Alternatives to Increasing Taxes on the Working Poor
The Joint Finance Committee (JFC) voted Tuesday evening for a package of state policy changes that cut taxes for multistate corporations and the wealthy, while raising taxes on working poor families with two or more children. As Jason Stein reported in the Milwaukee Journal Sentinel, Rep. Tamara Grigsby (D-Milwaukee) called the committee’s combination of actions “Robin Hood in reverse.”
The changes to the Earned Income Tax Credit (EITC) endorsed by the JFC will reduce the state credits in the coming biennium by a total of $56.2 million (relative to the cost to maintain current law). The Finance Committee’s actions not only increased that cut, but also changed how working families will be affected. Their version will reduce the maximum cut for families with two children to $154 (compared to $307 in the Governor’s plan), while increasing the annual cut to families with three or more kids to as much as $518 (versus $154 in the Governor’s bill).
Republican members of the committee argued that the cut to the state EITC is necessary to help close the $3 billion state deficit. However, the Legislature has a number of viable alternatives for balancing the budget while preserving the credits. The most obvious option is using some of the $636 million increase in revenue recently identified by the Legislative Fiscal Bureau. Other relatively easy alternatives include: 1) not creating new tax breaks for wealthy Wisconsinites and large corporations, 2) using federal TANF dollars to fund the EITC, rather than to supplant state funding for the EITC, or 3) making the cuts to the EITC end when changes in federal law reduce the cost of the state credits.
There are many compelling arguments why the state shouldn’t cut the EITC, but I won’t go into those now. (You can find some of those arguments in an editorial today in the La Crosse Tribune and in a May 31 column.) The point of this blog post is not to reemphasize that cutting the EITC is unwise, but to elucidate why it’s unnecessary. Elaborating on the alternatives noted above, the Finance Committee and full Legislature have at least four relatively easy ways of averting or mitigating cuts to the state EITC:
1) Using some of the new state revenue – A few weeks ago the Legislative Fiscal Bureau projected that state revenue will be $636 million higher than previously estimated. Using less than 10 percent of that newfound revenue would allow the state to avoid a tax increase for the working poor.
2) Different priorities – The juxtaposition of the EITC vote and the vote on expanded tax breaks for multistate corporations and the wealthy highlights the second alternative available to legislators – preserving the EITC by rejecting some or all of the new tax breaks. Wisconsin already has one of the most generous capital gains tax breaks in the U.S. (see Figure 3 in this January 2011 ITEP report), and by not expanding that tax break or by not undercutting last session’s progress in closing corporate tax loopholes, Governor Walker and the Legislature could avoid raising taxes for the working poor.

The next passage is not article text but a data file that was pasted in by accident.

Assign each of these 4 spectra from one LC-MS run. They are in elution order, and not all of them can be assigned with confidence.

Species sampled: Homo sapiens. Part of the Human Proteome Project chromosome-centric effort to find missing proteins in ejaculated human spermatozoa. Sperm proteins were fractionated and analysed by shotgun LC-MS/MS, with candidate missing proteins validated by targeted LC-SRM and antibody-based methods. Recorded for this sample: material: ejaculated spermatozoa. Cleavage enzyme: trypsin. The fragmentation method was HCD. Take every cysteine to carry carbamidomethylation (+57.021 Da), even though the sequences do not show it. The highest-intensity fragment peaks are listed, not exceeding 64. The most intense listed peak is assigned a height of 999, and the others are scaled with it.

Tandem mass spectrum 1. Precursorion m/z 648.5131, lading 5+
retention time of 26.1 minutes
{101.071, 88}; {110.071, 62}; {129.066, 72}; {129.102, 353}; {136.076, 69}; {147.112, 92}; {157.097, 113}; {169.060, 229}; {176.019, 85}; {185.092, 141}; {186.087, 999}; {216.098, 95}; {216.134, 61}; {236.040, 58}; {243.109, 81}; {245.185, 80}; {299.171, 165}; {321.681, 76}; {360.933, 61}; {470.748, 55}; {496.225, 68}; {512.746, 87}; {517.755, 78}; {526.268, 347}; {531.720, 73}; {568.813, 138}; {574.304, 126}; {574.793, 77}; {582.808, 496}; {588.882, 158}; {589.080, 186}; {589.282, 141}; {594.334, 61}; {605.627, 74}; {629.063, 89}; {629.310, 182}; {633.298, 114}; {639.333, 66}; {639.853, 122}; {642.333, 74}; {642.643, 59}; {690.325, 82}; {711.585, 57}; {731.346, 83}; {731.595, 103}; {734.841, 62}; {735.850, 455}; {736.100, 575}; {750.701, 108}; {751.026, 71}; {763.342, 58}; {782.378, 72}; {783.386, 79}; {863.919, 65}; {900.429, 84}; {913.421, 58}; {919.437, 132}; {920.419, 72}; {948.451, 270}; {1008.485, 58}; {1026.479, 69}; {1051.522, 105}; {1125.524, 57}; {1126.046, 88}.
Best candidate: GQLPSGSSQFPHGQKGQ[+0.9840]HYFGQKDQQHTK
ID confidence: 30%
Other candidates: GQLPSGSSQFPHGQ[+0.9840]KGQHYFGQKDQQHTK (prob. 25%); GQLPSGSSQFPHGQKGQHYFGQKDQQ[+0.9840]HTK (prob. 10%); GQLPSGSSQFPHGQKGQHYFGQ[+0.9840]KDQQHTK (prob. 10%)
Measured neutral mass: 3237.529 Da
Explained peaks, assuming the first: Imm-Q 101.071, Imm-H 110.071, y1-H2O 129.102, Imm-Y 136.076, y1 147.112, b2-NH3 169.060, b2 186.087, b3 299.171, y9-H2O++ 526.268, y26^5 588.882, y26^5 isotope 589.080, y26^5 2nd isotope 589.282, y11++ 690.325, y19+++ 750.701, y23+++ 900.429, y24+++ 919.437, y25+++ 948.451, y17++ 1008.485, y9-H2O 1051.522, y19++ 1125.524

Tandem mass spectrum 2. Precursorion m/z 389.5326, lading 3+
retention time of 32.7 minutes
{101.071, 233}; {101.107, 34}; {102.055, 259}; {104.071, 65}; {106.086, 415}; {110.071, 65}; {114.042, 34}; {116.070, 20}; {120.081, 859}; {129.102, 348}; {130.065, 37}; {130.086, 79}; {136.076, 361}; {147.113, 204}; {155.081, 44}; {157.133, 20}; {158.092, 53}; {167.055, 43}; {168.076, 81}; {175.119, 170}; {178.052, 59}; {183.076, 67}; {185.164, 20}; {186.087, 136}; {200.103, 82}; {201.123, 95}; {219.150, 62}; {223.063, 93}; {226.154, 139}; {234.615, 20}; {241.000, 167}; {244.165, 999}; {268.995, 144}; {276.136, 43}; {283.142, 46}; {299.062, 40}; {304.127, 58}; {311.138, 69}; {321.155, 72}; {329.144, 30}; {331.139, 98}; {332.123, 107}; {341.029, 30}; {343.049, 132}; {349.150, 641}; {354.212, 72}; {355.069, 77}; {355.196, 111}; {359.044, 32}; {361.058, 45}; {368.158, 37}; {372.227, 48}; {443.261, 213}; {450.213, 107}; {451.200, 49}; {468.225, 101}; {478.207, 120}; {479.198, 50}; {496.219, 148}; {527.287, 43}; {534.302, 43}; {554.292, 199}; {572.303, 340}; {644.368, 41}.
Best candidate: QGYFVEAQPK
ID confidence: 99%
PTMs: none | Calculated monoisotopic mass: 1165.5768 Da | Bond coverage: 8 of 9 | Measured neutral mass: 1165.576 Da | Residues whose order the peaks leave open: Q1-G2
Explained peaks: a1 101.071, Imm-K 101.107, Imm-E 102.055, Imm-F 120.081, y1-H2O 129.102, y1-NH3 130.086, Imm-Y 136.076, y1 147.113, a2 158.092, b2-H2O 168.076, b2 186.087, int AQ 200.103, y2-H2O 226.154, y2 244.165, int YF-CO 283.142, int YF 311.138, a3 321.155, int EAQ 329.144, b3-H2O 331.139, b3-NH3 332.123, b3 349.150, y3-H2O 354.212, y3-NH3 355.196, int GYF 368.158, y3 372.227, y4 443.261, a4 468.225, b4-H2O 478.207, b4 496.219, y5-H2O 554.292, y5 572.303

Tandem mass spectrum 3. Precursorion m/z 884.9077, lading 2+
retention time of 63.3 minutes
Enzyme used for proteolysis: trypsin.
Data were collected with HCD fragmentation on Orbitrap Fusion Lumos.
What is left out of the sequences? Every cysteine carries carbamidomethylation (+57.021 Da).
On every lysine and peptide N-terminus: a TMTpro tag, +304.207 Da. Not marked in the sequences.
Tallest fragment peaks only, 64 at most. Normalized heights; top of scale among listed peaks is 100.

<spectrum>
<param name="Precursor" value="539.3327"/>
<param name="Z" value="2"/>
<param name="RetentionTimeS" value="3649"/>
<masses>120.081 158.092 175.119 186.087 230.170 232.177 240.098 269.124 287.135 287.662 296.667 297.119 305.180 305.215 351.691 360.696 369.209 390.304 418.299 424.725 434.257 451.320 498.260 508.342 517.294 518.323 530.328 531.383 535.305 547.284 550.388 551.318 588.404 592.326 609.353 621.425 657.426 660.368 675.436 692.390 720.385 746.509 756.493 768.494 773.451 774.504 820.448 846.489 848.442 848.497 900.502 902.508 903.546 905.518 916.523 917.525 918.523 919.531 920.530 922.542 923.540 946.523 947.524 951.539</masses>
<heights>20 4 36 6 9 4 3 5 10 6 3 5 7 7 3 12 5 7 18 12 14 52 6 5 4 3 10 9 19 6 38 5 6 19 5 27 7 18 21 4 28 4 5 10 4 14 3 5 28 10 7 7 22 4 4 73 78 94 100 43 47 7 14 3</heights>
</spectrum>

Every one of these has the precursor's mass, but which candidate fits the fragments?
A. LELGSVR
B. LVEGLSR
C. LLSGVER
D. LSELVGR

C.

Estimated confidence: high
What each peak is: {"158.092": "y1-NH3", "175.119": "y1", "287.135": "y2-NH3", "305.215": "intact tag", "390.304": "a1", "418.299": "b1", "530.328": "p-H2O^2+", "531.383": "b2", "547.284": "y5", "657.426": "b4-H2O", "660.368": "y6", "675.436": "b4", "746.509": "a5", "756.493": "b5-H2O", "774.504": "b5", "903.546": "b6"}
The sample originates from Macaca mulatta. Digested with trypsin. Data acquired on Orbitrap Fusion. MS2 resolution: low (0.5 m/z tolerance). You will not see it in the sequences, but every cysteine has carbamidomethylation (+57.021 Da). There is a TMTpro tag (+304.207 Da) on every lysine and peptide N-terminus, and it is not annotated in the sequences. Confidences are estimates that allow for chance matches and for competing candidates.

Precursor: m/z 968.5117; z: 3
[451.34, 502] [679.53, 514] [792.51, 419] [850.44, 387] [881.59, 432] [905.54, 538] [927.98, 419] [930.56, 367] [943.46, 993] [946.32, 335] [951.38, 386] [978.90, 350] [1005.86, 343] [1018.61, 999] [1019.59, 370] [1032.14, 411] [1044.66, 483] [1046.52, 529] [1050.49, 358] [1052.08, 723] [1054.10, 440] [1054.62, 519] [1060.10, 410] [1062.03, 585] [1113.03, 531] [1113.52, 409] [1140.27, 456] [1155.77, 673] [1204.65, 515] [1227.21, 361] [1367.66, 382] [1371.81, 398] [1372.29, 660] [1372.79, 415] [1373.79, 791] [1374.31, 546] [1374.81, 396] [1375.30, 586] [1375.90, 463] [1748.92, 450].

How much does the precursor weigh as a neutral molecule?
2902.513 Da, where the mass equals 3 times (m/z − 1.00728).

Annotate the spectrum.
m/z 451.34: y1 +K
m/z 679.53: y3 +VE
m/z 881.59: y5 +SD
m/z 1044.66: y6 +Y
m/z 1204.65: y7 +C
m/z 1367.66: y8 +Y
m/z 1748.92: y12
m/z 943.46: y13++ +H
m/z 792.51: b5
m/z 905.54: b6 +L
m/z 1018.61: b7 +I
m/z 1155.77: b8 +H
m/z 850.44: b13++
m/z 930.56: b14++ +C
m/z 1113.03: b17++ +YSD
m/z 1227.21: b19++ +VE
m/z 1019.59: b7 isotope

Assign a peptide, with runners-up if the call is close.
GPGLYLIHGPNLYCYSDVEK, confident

3) Using TANF funds to protect the credit – One of the surprising and frustrating things about the cut to the EITC is that the budget repair bill and biennial budget both increase the amount of funding for the state credit that comes from the federal TANF block grant – an increase of $37 million/year (thereby decreasing the TANF funding available for things like child care and W-2). Yet while more TANF funding is being siphoned off to finance the credit, an even larger amount of state General Purpose Revenue (GPR) is being taken from the EITC for deficit reduction. The cuts to the EITC could be avoided simply by taking three-fourths of the $37 million per year of TANF funds being transfered and using that as advertised – to actually support the EITC – rather than for the supplantation of state funds for the EITC.
4) Reducing the cuts in future years, when federal changes reduce the credit – State spending for the EITC has jumped over the last couple of years (prior to these cuts) because: a) the recession has made more working families eligible, and b) the federal Recovery Act temporarily increased the size of the federal EITC. Since the state credit is a percentage of the federal credit, the Recovery Act indirectly increased state spending for the EITC. The legislature could address that fiscal challenge by temporarily reducing the state credit, until the federal credit goes back to its lower level (as WCCF recommended in a recent memo to JFC). The LFB paper on the EITC notes that the federal change is expected to reduce state spending on Wisconsin’s EITC by $54 million in 2013-15 (point #15 in LFB paper 312).
The Finance Committee is expected to finish up its work on the budget bill this weekend, and then the question of whether the EITC cuts should be approved and made permanent will be handed off to the full legislature. As they weigh their options, legislators need to understand that they have a number of fiscally viable alternatives for preventing or mitigating the very harmful effects of the JFC budget for low-wage workers with children. (See the recent WCCF paper for our effort to quantify those impacts to a numbr of programs and a range of families.)